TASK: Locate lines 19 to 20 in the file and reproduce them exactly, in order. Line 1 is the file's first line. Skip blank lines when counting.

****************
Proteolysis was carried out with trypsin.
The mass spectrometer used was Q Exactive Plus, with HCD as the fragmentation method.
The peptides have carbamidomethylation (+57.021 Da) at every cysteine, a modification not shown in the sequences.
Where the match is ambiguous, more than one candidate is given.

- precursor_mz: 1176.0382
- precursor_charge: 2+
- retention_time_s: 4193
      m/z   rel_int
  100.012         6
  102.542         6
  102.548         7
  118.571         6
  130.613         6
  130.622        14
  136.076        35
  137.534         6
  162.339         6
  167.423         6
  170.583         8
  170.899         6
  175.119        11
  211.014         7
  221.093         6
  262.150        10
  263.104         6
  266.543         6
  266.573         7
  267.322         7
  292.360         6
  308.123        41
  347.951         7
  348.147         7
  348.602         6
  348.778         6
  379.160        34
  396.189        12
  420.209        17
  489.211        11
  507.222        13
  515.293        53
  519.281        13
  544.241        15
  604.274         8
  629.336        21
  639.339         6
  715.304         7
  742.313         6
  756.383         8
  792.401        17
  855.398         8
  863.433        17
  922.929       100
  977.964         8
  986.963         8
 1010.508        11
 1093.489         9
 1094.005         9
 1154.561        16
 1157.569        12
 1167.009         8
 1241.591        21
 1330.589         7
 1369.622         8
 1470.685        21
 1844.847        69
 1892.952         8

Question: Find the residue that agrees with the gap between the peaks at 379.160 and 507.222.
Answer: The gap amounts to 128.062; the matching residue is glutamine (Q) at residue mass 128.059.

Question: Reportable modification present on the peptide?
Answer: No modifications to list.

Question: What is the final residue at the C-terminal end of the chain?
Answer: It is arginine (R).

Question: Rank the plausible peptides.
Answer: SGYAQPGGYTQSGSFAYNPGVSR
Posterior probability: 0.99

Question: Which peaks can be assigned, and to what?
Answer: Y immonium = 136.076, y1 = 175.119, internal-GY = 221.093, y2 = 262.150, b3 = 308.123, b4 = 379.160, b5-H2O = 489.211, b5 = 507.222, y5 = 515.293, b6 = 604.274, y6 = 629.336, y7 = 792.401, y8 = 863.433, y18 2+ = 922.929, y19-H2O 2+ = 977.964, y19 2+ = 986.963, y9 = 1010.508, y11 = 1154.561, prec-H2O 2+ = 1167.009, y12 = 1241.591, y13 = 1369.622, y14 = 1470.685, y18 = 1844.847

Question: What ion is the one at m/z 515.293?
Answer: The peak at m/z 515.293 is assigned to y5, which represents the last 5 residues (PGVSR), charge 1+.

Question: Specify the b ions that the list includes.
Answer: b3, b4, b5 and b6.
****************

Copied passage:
  170.583         8
  170.899         6